gloss

Definition from Wiktionary, the free dictionary
Jump to navigation Jump to search
See also: gloss- and gloss.

English[edit]

Pronunciation[edit]

Etymology 1[edit]

Probably from a North Germanic language, compare Icelandic glossi (spark, flame), glossa (to flame); or perhaps from dialectal Dutch gloos (a glow, flare), related to West Frisian gloeze (a glow), Middle Low German glȫsen (to smoulder, glow), German glosen (to smoulder); ultimately from Proto-Germanic *glus- (to glow, shine), from Proto-Indo-European *ǵʰel- (to flourish; be green or yellow). More at glow.

Noun[edit]

gloss (usually uncountable, plural glosses)

  1. A surface shine or luster/lustre
  2. (figurative) A superficially or deceptively attractive appearance
    • (Can we date this quote by Goldsmith and provide title, author’s full name, and other details?)
      To me more dear, congenial to my heart, / One native charm than all the gloss of art.
    • 2013, Daniel Taylor, Danny Welbeck leads England's rout of Moldova but hit by Ukraine ban (in The Guardian, 6 September 2013)[1]
      Hodgson may now have to bring in James Milner on the left and, on that basis, a certain amount of gloss was taken off a night on which Welbeck scored twice but barely celebrated either before leaving the pitch angrily complaining to the Slovakian referee.
Synonyms[edit]
Derived terms[edit]
Related terms[edit]
Translations[edit]

Verb[edit]

gloss (third-person singular simple present glosses, present participle glossing, simple past and past participle glossed)

  1. (transitive) To give a gloss or sheen to.
  2. (transitive) To make (something) attractive by deception
    • (Can we date this quote by Philips and provide title, author’s full name, and other details?)
      You have the art to gloss the foulest cause.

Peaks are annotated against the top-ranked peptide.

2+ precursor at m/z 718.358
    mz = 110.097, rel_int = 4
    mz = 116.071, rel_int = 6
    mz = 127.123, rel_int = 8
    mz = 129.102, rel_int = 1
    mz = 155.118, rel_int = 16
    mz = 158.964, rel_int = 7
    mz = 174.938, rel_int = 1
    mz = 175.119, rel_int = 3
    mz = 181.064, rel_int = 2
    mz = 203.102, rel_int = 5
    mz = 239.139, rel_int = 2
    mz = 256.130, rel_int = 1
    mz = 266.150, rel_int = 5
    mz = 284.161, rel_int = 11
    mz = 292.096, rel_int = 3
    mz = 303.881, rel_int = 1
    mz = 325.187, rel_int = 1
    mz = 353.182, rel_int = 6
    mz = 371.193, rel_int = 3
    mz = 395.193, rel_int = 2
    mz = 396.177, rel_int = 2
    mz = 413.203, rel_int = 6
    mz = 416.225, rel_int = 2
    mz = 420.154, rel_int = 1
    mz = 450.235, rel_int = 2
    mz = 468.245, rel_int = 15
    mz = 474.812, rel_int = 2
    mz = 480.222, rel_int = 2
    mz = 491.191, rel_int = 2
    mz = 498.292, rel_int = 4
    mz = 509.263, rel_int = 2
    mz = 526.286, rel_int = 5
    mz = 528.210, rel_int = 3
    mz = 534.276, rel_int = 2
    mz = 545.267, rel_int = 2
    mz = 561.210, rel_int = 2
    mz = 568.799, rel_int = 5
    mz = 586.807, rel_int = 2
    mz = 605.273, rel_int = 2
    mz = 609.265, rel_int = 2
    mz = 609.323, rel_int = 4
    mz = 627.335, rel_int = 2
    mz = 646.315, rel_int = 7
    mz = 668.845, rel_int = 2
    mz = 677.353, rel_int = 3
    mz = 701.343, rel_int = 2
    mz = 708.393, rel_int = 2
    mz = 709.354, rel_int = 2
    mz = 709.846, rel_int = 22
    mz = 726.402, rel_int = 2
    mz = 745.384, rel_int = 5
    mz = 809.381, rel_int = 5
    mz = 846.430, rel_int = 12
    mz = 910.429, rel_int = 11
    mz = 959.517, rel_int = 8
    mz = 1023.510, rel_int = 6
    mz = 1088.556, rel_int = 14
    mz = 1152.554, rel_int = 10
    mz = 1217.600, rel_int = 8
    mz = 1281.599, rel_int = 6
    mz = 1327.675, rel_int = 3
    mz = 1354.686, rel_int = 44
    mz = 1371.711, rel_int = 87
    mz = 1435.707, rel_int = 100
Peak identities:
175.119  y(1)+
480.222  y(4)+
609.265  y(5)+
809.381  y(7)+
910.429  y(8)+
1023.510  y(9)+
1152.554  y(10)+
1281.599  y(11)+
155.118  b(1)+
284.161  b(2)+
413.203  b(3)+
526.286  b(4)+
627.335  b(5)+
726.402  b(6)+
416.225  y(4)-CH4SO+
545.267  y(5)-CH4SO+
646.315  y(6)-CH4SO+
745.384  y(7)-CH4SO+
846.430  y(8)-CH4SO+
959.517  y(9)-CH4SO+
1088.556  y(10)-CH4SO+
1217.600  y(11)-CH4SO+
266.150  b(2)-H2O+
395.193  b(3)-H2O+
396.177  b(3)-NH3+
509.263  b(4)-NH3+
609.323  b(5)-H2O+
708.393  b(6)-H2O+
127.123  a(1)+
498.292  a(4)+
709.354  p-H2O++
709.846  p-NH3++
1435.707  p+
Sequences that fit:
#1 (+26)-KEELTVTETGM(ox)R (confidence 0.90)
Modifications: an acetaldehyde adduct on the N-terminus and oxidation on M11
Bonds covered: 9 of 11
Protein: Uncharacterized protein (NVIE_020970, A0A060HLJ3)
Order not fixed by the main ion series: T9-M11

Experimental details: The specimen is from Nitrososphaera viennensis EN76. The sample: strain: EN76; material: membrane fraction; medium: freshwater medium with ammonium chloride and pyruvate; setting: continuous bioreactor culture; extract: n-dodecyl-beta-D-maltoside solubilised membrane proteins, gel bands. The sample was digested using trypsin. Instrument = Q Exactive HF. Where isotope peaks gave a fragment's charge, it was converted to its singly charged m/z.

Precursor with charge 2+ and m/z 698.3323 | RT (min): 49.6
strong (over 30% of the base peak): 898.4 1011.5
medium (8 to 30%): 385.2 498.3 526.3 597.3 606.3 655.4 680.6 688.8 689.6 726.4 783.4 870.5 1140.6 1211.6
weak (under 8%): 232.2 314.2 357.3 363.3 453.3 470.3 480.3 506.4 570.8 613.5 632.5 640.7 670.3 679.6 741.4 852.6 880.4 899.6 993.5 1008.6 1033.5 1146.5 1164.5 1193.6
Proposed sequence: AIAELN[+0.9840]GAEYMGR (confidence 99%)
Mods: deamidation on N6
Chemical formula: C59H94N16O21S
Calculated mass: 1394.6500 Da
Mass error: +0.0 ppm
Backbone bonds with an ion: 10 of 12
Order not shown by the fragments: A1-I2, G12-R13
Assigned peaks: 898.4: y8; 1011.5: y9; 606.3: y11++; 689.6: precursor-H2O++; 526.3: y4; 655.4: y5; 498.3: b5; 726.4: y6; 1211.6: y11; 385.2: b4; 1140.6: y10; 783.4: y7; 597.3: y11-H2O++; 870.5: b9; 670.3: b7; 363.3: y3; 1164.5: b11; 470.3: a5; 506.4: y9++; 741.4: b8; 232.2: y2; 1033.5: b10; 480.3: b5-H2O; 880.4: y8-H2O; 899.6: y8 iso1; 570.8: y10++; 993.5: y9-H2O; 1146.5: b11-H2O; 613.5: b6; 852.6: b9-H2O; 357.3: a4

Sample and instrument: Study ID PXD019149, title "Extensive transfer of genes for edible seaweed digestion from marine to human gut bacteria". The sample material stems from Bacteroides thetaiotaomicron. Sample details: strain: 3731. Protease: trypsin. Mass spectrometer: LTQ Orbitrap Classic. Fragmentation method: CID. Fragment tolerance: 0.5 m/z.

3. (intransitive) To become shiny.
  4. (transitive, idiomatic) Used in a phrasal verb: gloss over (to cover up a mistake or crime, to treat something with less care than it deserves).
Synonyms[edit]
  • (give a gloss or sheen to): polish, shine
  • (make (something) attractive by deception):
  • (become shiny):
Translations[edit]

Etymology 2[edit]

From Middle English glosse, glose, from Late Latin glossa (obsolete or foreign word requiring explanation), from Ancient Greek γλῶσσα (glôssa, language).

Noun[edit]

English Wikipedia has an article on:
Wikipedia

gloss (plural glosses)

  1. (countable) A brief explanatory note or translation of a foreign, archaic, technical, difficult, complex, or uncommon expression, inserted after the original, in the margin of a document, or between lines of a text.
  2. (countable) A glossary; a collection of such notes.
  3. (countable, obsolete) An expression requiring such explanatory treatment.
  4. (countable) An extensive commentary on some text.
  5. (countable) A brief explanation in speech or in a written work, including a synonym used with the intent of indicating the meaning of the word to which it is applied
  6. (countable, law, US) An interpretation by a court of specific point within a statute or case law
    • 2007 Bruce R. Hopkins. The law of tax-exempt organizations. page 76
      Judicial Gloss on Test [section title]
    • 1979 American Bar Foundation. Annotated code of professional responsibility. page ix
      This volume is thus not a narrowly defined treatment of the Code of Professional Responsibility but rather represents a "common law" gloss on it.
Synonyms[edit]
Derived terms[edit]
Related terms[edit]
Translations[edit]

Etymology 3[edit]

From Middle English glossen, glosen, from Old French gloser and Medieval Latin glossāre.

Verb[edit]

gloss (third-person singular simple present glosses, present participle glossing, simple past and past participle glossed)

  1. (transitive) To add a gloss to (a text).
Synonyms[edit]
Derived terms[edit]
Translations[edit]

Further reading[edit]

Anagrams[edit]


Portuguese[edit]

Noun[edit]

gloss m (uncountable)

  1. lip gloss (cosmetic product)